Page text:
For those of you who follow me on Twitter, you may or may not have seen my tweet, questioning whether watching Dallas Cowboys Cheerleaders: Making the Team 6
for hours should be a publicly admitted statement:
Well, as I was indulging in my guilty pleasure Monday evening, I was nutritionally inspired. That seems as though it should be an oxymoron, but it's true.
Jay Johnson, the cheerleaders' nutrition "expert" -- forgive me as I use that term loosely -- analyzes their "diets" during each season of the show. (I don't watch religiously, but I tune into an episode now and again.)
Jay always critiques the girls most harshly who think they're doing their bodies good but are actually potentially causing them harm. Obviously, the cheerleaders who select cinnamon buns and Apple Jacks for two meals a day are granted a well-deserved eye roll and a WTF from Jay. It's the girls who fall into the "health halo" of working out 3-4 hours a day and subsequently eating 3-4 times the amount of carbs necessary to fuel their bodies who receive the harshest reviews. It's also the girls who don't have a clue and are thus stuffing their (very trim) pie holes with random "healthy" foods that give Jay the most trouble.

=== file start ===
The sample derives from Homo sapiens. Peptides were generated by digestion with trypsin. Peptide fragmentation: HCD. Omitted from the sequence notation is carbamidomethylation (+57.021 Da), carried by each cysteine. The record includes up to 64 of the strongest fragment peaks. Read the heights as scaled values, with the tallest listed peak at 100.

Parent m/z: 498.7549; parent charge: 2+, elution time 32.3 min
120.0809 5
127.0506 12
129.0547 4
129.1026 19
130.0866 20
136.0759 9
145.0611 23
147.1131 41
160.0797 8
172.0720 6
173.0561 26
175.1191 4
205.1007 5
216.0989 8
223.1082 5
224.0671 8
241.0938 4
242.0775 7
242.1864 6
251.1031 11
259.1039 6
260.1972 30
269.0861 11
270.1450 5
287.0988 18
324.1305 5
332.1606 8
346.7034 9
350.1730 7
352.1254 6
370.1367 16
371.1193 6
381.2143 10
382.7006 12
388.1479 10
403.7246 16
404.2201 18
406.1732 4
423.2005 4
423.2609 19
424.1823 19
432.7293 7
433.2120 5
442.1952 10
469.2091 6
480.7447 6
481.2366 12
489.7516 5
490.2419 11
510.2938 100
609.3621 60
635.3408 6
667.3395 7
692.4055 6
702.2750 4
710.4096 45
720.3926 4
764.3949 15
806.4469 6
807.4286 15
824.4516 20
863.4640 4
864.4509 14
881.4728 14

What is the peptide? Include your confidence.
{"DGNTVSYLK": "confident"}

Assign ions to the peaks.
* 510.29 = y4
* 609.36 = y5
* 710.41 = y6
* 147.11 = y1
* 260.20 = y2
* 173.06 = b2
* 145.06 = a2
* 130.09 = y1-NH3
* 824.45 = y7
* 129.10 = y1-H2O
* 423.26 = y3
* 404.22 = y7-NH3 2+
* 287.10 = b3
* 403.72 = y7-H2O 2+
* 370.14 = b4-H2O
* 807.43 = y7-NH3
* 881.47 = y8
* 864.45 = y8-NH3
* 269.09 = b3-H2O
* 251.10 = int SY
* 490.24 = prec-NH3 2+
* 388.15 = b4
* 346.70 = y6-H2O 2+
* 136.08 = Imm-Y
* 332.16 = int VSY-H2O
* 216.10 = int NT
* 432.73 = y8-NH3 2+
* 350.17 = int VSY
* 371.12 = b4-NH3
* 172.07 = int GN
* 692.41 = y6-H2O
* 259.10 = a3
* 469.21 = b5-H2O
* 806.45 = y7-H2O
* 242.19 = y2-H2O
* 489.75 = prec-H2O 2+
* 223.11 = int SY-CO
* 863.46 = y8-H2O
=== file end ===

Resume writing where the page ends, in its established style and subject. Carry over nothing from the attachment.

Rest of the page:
Jay strongly encouraged the girls to consume all or the vast majority of their carbs before 3 p.m. I've been gradually decreasing my carb intake anyway, but I was excited to hear a coinciding opinion. Upon closer investigation, as well as consultation with some of my more nutrition-savvy friends, I found that a lot of foodies and fitnessistas abide by said sage advice. He also suggested a high-protein breakfast, such as salmon accompanied by blueberries, oatmeal, and milk. I never was one of those people who could down a lox bagel in the a.m., but I'm giving my breakfast an intensive review. Lastly, one of Jay's resounding comments was water, water water! Not just for hydration's sake, but because water is nature's cleanser and detoxifier.
Since I invested in a Brita, I've been drinking more water on a daily basis than I drank during some weeks this summer. Embarrassing, but true. All told, I'm always happy when my personal decisions are backed by someone with more expertise. Please believe: I'm not putting total stock in everything this meathead spouts off. Rather, I'm doing my research and time-testing personal experiments to see what works best for me.
P.S. How much stock do you put into diets or recommendations that celebrity fitness "experts" endorse? How much research do you conduct before you shake things up?
P.P.S. Any recommendations on how to get enthused about salmon before noon...?